Youtube 4K videos:

https://youtube.com/shorts/2PdRx0sALgg?feature=share

https://youtube.com/shorts/O9qUCZTxkTQ?feature=share

https://youtube.com/shorts/ZKcLPQkhFWc?feature=share

https://youtube.com/shorts/Y9DFtEo5Hgo?feature=share

Diffraction vs. Multi-resolution

I’ve been working lately on glare/bloom/fringe and other post-processing effects in Maverick Render. Some of these inherit from our lovely ArionFX Adobe Photoshop and AfterEffects plug-in.

One complaint in ArionFX and also in Maverick is (was, because this post is about a successful fix) that Glare/Bloom diverge in shape and power when the input image is rendered at a different resolution, even if the Glare/Bloom parameters stay the same.

There are some relatively unobvious reasons for this. Basically, the challenges are:

  • Hard challenge: Diffraction is a frequency analysis effect. For a render, this happens in the discrete realm (pixels). The size (amount of pixels) of the images involved changes what frequencies and how they show up in the Fourier Transform.
  • Hard challenge: Anti-Aliasing of neighboring pixels (more prevalent at low resolution) averages their power and dims the overall Glare/Bloom overlay. This can pose a real problem for thin geometries such as lightbulb filaments.
  • Easy challenge: As illustrated in some of my previous posts, the FT itself has some properties that relate its scale and power to the scale and power of the aperture/obstacle of the lens iris. These of course must be compensated for.
  • Medium challenge: Changes in aspect ratio, or in padding in the image buffers (such as the padding between the IPR size in the UI vs. the canvas size) must be taken into account as well.

The upcoming release of Maverick will address these issues.

Here’s a small video with a sequence of Maverick post-processing effects, all rendered alternating landscape and portrait aspect ratios between 512 and 2048. The video is cropped as landscape to be easier on the eyes. As can be seen, at lower resolutions there’s always some power divergence, and a little bit of blur. But those are unavoidable to some extent.

Youtube 4K version: youtu.be/4K8F8vP76…

Flyby heatmaps (i)

These are some technical visualizations from the all-new 0-memory geometry generation subsystem in Maverick Render which we intend to release soon.

I will be posting more related images and videos in the upcoming days.

Youtube versions of the above videos

[EDIT] I believe that micro.blog has some difficulty with (i.e., won’t play back) videos encoded at a non-standard aspect ratio. So here are the same videos in Youtube form:

youtu.be/mORIVYWTr…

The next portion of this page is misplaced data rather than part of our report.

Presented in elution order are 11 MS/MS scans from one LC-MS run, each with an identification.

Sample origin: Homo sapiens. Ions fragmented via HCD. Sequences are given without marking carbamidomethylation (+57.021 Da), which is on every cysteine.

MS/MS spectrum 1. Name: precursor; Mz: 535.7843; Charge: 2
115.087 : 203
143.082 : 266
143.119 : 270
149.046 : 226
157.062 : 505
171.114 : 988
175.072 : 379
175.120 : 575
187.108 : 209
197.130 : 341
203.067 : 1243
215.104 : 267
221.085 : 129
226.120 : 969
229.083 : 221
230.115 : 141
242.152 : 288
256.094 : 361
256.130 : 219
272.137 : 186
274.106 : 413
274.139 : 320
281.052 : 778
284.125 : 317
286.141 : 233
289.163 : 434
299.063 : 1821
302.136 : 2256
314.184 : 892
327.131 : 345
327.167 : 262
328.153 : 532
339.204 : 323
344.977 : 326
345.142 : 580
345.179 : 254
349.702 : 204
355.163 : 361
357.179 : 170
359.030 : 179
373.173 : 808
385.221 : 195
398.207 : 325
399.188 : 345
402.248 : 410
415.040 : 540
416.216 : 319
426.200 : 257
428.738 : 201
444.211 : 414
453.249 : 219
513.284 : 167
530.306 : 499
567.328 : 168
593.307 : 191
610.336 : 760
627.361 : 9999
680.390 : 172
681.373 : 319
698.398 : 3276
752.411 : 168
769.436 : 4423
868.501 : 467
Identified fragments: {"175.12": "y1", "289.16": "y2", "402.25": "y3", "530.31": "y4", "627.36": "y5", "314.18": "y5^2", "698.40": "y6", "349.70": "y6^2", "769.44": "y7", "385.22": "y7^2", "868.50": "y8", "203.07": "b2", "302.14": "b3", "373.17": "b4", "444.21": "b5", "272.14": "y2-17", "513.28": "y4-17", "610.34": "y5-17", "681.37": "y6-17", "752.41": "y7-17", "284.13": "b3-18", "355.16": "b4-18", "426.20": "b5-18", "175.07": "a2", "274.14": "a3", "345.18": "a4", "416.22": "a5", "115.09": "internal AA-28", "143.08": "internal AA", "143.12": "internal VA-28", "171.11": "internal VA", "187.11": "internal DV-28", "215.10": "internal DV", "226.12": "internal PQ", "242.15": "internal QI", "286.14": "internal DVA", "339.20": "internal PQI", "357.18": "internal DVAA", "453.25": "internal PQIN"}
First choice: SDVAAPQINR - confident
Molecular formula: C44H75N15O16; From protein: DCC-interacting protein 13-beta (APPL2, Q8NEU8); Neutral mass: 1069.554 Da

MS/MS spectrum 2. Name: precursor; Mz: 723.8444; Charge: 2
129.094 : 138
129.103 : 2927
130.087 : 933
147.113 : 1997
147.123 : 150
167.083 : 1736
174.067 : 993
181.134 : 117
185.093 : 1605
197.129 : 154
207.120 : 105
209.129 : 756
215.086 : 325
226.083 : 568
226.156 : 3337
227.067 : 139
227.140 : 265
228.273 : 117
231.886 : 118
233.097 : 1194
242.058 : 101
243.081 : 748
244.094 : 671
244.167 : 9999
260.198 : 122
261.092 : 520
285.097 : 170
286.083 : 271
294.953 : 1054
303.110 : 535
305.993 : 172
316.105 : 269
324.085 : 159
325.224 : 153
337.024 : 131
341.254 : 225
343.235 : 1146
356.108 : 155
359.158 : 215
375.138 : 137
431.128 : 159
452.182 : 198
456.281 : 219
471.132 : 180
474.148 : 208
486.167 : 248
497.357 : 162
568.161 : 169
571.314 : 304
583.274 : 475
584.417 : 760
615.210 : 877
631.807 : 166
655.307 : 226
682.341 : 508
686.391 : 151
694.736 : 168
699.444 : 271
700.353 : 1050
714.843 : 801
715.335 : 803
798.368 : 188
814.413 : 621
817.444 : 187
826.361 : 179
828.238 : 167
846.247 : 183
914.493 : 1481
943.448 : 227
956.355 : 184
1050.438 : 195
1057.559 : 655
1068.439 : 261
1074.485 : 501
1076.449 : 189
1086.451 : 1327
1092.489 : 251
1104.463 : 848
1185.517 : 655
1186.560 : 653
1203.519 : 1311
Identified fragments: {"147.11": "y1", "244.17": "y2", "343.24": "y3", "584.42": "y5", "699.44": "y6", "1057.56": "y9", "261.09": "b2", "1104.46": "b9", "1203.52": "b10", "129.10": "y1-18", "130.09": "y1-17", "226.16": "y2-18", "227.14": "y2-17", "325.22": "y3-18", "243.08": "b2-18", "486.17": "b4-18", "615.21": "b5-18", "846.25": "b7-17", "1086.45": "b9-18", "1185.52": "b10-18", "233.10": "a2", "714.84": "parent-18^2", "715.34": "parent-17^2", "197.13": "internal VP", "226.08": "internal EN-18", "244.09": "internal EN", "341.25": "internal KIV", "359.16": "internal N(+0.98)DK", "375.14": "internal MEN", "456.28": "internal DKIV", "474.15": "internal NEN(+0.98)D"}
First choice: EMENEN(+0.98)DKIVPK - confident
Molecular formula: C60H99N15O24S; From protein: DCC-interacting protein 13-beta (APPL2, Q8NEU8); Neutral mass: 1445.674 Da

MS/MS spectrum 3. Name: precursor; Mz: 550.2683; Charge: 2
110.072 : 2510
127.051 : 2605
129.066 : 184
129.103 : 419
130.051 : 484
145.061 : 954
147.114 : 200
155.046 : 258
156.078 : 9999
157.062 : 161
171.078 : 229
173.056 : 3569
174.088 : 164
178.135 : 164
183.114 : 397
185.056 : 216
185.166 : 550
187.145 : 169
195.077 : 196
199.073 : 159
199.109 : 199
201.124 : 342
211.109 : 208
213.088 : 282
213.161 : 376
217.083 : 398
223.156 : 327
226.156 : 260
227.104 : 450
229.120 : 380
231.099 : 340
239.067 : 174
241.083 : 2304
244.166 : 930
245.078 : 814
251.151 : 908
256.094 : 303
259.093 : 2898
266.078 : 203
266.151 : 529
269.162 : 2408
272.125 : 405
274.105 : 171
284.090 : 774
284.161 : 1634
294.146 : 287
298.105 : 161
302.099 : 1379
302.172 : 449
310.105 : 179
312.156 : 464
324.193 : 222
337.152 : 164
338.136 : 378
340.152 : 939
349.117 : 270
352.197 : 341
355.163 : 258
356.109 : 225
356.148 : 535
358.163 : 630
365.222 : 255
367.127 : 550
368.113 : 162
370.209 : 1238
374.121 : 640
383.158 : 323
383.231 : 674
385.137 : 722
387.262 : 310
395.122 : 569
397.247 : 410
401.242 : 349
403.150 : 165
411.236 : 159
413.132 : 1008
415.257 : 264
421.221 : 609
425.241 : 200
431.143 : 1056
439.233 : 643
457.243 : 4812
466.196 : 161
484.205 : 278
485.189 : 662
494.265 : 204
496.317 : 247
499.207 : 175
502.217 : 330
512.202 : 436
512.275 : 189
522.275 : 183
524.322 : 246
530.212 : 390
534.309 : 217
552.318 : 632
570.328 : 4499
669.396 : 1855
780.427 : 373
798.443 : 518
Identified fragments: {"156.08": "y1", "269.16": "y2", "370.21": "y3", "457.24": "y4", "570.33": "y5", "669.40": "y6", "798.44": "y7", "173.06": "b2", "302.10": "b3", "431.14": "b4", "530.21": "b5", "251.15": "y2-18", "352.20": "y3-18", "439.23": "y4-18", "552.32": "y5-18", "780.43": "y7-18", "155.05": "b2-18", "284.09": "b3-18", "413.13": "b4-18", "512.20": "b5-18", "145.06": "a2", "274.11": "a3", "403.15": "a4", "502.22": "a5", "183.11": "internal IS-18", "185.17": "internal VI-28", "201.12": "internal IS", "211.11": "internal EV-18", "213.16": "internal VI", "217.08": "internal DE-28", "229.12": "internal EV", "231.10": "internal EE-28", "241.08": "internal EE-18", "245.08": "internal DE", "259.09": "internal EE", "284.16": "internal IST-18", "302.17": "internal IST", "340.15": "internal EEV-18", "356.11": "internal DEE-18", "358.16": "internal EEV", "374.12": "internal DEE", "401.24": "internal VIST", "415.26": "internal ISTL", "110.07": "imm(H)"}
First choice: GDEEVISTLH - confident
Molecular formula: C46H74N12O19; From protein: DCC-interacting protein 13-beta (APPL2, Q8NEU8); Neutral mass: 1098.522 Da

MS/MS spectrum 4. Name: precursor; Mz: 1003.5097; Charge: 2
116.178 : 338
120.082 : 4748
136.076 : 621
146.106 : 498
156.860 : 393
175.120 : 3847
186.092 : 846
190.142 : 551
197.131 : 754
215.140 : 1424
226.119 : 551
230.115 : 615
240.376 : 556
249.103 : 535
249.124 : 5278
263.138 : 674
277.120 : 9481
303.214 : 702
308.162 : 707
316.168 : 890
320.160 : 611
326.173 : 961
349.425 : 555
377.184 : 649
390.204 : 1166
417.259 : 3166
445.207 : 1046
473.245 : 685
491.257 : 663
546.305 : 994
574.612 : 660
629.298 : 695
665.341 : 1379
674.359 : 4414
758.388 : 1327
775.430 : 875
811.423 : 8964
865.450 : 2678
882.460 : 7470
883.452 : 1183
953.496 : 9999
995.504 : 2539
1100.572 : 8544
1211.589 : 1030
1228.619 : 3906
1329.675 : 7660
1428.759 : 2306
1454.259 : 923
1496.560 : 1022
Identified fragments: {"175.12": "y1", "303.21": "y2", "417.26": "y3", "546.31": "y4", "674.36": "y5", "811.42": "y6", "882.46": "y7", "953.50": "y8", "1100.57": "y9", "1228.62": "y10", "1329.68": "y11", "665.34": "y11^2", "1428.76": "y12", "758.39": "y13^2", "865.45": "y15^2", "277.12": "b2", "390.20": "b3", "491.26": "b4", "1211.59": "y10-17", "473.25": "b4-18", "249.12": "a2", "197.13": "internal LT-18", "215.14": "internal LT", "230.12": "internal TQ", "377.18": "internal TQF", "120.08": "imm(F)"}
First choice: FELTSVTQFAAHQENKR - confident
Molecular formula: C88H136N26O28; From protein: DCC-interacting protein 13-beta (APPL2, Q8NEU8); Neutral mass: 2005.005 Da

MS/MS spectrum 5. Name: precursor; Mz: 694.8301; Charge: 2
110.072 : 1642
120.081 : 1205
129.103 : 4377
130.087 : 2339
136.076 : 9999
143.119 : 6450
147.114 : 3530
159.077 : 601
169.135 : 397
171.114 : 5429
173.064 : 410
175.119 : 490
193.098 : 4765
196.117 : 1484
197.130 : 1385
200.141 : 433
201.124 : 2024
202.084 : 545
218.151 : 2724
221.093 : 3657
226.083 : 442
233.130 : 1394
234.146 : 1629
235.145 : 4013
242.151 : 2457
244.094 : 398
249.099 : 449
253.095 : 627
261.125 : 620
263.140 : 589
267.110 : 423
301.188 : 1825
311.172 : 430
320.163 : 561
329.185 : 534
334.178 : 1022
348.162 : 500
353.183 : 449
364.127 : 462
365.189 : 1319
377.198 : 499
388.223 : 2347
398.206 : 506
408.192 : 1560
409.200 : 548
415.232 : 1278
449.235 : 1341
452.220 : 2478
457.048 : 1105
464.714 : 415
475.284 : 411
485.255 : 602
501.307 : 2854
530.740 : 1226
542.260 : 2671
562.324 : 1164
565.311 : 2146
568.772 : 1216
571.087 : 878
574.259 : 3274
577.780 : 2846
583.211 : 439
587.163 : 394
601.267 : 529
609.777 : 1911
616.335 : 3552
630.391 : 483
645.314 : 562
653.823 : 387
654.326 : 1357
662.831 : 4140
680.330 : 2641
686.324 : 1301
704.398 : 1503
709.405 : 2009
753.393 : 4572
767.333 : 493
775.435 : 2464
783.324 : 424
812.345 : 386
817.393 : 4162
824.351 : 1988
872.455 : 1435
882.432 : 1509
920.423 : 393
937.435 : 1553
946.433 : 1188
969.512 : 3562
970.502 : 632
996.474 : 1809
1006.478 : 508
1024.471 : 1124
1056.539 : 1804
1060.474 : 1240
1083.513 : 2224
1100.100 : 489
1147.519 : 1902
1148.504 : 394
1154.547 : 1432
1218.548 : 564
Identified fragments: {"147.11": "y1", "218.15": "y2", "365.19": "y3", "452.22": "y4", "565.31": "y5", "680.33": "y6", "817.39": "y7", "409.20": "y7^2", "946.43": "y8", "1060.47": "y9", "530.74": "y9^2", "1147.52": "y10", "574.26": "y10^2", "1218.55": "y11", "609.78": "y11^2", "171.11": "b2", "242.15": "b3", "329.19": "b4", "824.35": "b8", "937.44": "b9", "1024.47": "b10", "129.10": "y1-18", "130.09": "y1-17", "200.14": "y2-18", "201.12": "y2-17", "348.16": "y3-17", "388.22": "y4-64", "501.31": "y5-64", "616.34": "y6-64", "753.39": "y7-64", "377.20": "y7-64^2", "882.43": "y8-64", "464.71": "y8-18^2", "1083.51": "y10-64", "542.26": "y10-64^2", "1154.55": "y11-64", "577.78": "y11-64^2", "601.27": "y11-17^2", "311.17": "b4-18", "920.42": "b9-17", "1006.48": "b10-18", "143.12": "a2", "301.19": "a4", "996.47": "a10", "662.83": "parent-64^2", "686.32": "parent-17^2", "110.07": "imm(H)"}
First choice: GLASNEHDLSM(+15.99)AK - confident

youtu.be/1VBq42-cF…

youtu.be/wOYJUVqYg…

Results in production

The first beneficiary of this subsystem is Displacement Mapping (now Micro-Patch Displacement Mapping a.k.a., MPDM). This new MPDM system uses near zero memory, near zero warm-up time, and captures literally and exactly every single texel in the input texture.

Youtube 4K version: youtu.be/BfNTDcMCB…

Glare/Bloom versatility in Maverick

These below are a bunch of glare patterns produced with the (much improved) bloom/glare toolchain in Maverick Render.

These tests have been conducted by @Vloba with the soon-to-be-released Maverick Studio 2022.5 and they make use of some of our procedural maps for aperture.

These images are expressive of the versatility of the new system.

Fourier Transform of a unit pulse

One might need (as is the case for me now) to compute a FT without actually computing the FT. i.e., to find the explicit formulation for the resulting FT of a certain 2D signal.

In particular, as part of some optimizations in Maverick Render I wish to create a map that looks like the diffraction pattern of a polygonal aperture shape, but without computing the FT of said aperture.

From a previous post

Looking at this video from my previous post, intuition says that each of the streaks of a diffraction pattern is “kind of independent from” or “overlaps onto” the rest and could be modeled on its own from a 1D FT. This intuition is incorrect in the general case. But let’s focus on the one case where this reasoning is correct: the diffraction pattern of a square shape.

Separability of the FT

The Fourier Transform is separable in both directions:

  • The 2D analysis formula can be written as a 1D analysis in the x direction followed by a 1D analysis in the y direction.
  • The 2D synthesis formula can be written as a 1D analysis in the u direction followed by a 1D analysis in the v direction.

So it seems natural to focus on the 1D case first and then combine 2x 1D transforms for the square. The cross section of a square is (one cycle of) a 1D rectangular pulse.

Fourier Transform of a 1D unit pulse

From Wikipedia

A unit pulse of amplitude A and width T is a function g(t) that yields A for t IN [-T/2..+T/2] and 0 everywhere else. Plugging this g(t) in the definition of the Fourier Transform, we obtain this:

So the FT of a unit pulse is the real-valued function A*T*sinc(f*T). The imaginary component in this case cancels out.